Travel photographer Joel Santos, 38, piloted a drone low over the bubbling lake, which reaches temperatures exceeding 1,100C.
The lake, which has had a continuous flow since 1906, is situated inside the Erta Ale volcano, otherwise known as Smoking Mountain, in the Afar region of northeastern Ethiopia.
World's most dangerous tourist attractions
World's most dangerous tourist attractions
Trolltunga, or Troll's Tongue, is one of the most famous tourist sites in Norway and it's not hard to understand why when you see the slab of rock perched on top of a cliff overlooking the stunning lake Ringedalsvatnet. This rock sits 700 metres in the air, making it an exceptionally dangerous vantage point especially given lack of guard railing around the cliff. Even the hike to get to the rock takes around 8 to 10 hours and ascends 900m. An Australian woman fell to her death from the point this year, it's thought this is the first recorded death at the site.
El Caminito Del Rey, aka the world's most terrifying walkway, reopened this March after being closed for 14 years because of a number of deaths. El Caminito Del Rey is more than three kilometres long and runs along the dangerously steep walls above the Desfiladero de los Gaitanes gorge in Spain.
The North Yungas Road (also known as 'Death Road') is a 69 kilometre long road in the Yungas region of Bolivia and is one of the world's most dangerous roads. The way is known for its extreme danger thanks to the instability of the ground and lack of barriers keeping vehicles away from the 600 metre drop. A number of people have fallen victim to the road over the years and cross markings adorn the road. More than 200 people are killed on the road each year, according to some estimates.
When Reactor 4 at the Chernobyl Power Plant exploded radioactive particles were sent into the air around Chernobyl and the nearby town of Pripyat. However, despite the obvious danger that still remains at the site, thousands visit each year. The contamination levels are now low enough to allow brief, regulated visits but visitors may only eat food brought from outside and are warned against sitting on the ground and walking on the grass due to the radiation levels. A number of companies offer both private and group tours to the area.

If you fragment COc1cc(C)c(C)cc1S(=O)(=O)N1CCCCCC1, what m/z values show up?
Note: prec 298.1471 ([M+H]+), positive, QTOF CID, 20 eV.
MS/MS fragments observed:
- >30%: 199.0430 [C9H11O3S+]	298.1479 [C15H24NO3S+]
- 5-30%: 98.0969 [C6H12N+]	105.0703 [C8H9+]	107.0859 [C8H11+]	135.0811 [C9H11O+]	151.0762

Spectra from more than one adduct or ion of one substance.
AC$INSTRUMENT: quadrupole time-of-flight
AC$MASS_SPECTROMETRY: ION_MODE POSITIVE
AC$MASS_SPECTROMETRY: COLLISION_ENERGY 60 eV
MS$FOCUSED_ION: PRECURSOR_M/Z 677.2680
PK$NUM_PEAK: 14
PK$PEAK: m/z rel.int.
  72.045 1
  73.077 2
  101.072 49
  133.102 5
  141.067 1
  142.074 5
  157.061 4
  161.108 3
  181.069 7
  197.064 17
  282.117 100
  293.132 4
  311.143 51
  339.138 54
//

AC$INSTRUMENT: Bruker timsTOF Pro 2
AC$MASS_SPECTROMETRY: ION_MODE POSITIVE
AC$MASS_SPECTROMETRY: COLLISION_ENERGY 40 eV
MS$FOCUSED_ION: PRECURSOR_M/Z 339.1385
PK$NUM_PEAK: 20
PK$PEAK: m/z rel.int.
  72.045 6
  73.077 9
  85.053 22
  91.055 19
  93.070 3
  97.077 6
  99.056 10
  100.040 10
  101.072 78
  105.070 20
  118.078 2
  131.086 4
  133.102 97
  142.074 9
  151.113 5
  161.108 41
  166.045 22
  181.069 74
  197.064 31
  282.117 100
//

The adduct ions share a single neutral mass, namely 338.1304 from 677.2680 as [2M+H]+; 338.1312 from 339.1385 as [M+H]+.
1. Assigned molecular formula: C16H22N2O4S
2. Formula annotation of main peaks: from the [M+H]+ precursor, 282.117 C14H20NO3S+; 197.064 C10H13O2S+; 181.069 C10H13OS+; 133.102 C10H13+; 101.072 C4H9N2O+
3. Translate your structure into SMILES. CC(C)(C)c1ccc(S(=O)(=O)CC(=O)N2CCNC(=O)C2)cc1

Miyakejima sits above a chain of volcanoes in the Pacific Ocean and in the past 100 years the volcanoes have erupted six times. As a result, huge clouds of ash and toxic sulphur dioxide filled the air, making a large proportion of the land uninhabitable. The island was evacuated and remained empty for five years but in 2005 people began to return. Now nearly a third of the island is off-limits thanks to the poisonous gases and residents and visitors must wear gas masks to protect themselves against the toxic air.
This eight-day festival honours Saint Fermin and began in the 14th century. Six bulls are released onto the streets of Pamplona where they run for 825 metres along with those people brave (or crazy) enough to step in and join them. More than 20,000 people take part throughout the week and as many as 100 people are injured each year. There have been 15 deaths at the hands of the bulls since 1910.
Climbing to the summit of the Half Dome in Yosemite National Park is one of the most famous day hikes in the United States, but thanks to its popularity the area is often crowded, with scores of tourists waiting their turn to reach the peak. The almost vertical climb to the top has cables to help hikers make their way to the top. According to hikehalfdome.com the peak sees an average of 12 - 15 deaths each year.
Boiling Lake in Dominica reaches extreme temperatures of 82–92C. There is no road that leads directly to the lake, but that doesn't stop visitors making the eight-mile hike past sulphur springs and through gorges to get there. The air around the lake is hot and steamy, tinged with an unpleasant smell of sulphur. Small sprays of steam are frequently shot from the lake and burn exposed skin.
Alnwick Castle is one of the most popular tourist attractions in the north of England but there's another site in the area which is a little more thrilling. Visitors are wise to heed the warning on the gates at the Poison Garden as some of the plants found in the garden have the potential to kill. The Duchess of Northumberland created the garden with a view to educating the public on some of the world's deadliest plants. Poisonous plants found in the gardens include strychnine and castor oil seeds.
The rickety wooden plank path that runs along the edges of Mount Hua Shan has been described as the most dangerous hike in the world - and it's not hard to see why. There are few handholds along the path and at one point the planks fall away entirely, leaving walkers to make their way using footholds in the rock. It's thought that approximately 100 people lose their lives each year on Mount Hua Shan.